I’ve had an epiphany of sorts lately, or at least a turn-about in my perspective that I would describe as radical. In short, I’ve embraced the effect of market forces on the arts, and on writing in particular. Heretofore, I’d stubbornly held onto the idea that writers were creating a private vision, nurturing a subtle relationship with an intimate muse. More to the point, I disparaged the market, oh cruel, unappreciative, capricious market, forcing writers to live and work in anonymity but with integrity. Something like that.
I certainly didn’t see the writer as a business person. Why should the writer, who must daily summon the courage to dredge her soul–and that of her neighbors–also worry about marketability, profitability, and spreading the word about a product so worthy as the book?
All this has changed, and more.
Think of Michelangelo. He didn’t wake up one day with a vision to paint the ceiling of the Sistine Chapel. This was no quirky artistic impulse, some sort of installation project. No–it was a commercial job, an assignment. Nonetheless, he created immortal art on the job, prone on scaffolding, painting the hand of God. People have lain on their backs for money and done worse.
Raymond Carver produced many a short story because he had a wife and kids and had to pay his rent in Chico, California. Do we wish he’d had the leisure to forgo that writing?
I’ve mentioned that I’m taking a marketing course, one that has integrity and even love writ into its principles. I’ve been studying how you think about what you do, how you talk about what you do, whom you serve, how what you do addresses the urgent needs and compelling desires of your clients. Then I’ve been thinking about how all of this business sense applies to fiction.
Are writers service professionals?
I pose this question and all my old objections surface: the originality and honesty of the writer must not be compromised by some sort of base grappling with supply and demand.
But Charles Dickens rewrote the ending to Great Expectations to please his editors and the audience of this serialized tale. Shakespeare stooped to greatness to garner a laugh from the rowdy crowd.
The parenting angle of this rant is this: I am solidly out of the self-centered musing and exploration of my solitary youth. Everything I do is in relationship. Demand and supply. Demand and supply. It’s humanizing. The expression “navel-gazing” itself might remind us that we were, each of us, nurtured into being from somebody else’s body. That very belly-button of solitude is the site of our first and most dependent inter-relationship.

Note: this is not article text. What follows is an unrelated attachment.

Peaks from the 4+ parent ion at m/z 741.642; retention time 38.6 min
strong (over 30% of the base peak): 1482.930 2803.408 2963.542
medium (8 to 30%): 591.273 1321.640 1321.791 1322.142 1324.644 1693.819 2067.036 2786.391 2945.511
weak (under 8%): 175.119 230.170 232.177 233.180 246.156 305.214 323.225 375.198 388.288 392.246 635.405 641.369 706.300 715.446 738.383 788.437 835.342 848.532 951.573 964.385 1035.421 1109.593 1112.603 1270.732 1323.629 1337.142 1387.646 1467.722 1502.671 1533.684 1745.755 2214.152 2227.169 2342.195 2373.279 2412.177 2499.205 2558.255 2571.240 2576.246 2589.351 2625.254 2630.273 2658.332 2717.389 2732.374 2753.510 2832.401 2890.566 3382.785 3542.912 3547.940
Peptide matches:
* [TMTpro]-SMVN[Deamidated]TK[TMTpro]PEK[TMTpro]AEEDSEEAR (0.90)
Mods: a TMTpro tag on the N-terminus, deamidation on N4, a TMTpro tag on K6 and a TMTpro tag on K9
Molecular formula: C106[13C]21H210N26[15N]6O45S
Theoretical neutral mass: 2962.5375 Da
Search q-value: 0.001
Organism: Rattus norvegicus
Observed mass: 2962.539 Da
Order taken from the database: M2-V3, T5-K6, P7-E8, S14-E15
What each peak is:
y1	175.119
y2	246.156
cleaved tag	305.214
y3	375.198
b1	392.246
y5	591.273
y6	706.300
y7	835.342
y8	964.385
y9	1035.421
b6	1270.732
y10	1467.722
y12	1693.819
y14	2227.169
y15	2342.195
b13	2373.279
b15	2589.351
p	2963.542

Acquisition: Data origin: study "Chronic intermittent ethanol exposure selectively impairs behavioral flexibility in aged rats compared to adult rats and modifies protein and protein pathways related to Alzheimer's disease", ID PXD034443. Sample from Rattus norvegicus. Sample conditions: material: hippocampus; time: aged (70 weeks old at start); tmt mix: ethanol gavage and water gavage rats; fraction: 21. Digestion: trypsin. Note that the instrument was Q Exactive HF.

What happens to a book when its author is concerned with attracting readers?
First, it means the characters must be fascinating, the plot enticing, the language compelling, the world drawn so that the reader is drawn in. None of this is bad for art. If we are modern-day Scheherazades, tale-telling to save our lives, our lives dependent on the continued interest of our listeners and their insatiable curiosity–fed by our craft–to know what will happen next, does this repel the intimate muse? Is she the sort who will not let you take her out in public? Who will not kiss you on the dance floor? Beware the finicky muse. She will not supply your bread and butter.
David Mamet said, “If you have something to fall back on, you will.” And yet by setting the writing to one side and the money-earning, world-facing self to another, we force ourselves to fall back on something else. The most prolific writers I know have a working-class work ethic. Work doesn’t surprise or offend them, and they understand that writing is work–making it and selling it.
A cousin of my great-grandfather invented the heating and cooling system for the Ford. My great-grandparents moved into a small apartment with this man and his wife, so that they could live inexpensively, and they all worked–my great-grandmother made hats and sold them door-to-door–so they could invest in the company that would make these heating and cooling systems. They became very rich, and it’s taken three or four generations to turn that fortune into the exhaust fumes of family bickering.
But what if the inventor of the heating and cooling system had felt that the effort of thinking of the thing was enough, was all that he could be expected to do? What if my great-grandmother made hats but did not want to sell them, wanted them to sell themselves by dint of their beauty and worth?
My communist, trust-funder grandmother may be rolling over in her newly minted grave as I extol the virtue of market forces on art, but if she’d been forced to complete her decades-long project, a screenplay about the Haymarket martyrs, the world would be a better and a richer place, both. If she’d been hungry not only in her soul but in her stomach, she’d have accomplished more.
It is a false luxury and a disservice to imagine that you do not have to peddle your wares if what you make is art. If you were making a better spark plug, you’d have a business plan. It’s time for writers to do the same.
One final note: perfectionism is the bane of really good writers, and market forces do a funny thing. They force you to get your best work out in front of people. They support greatness and push against perfectionism. This is a gift no writer can afford to turn down.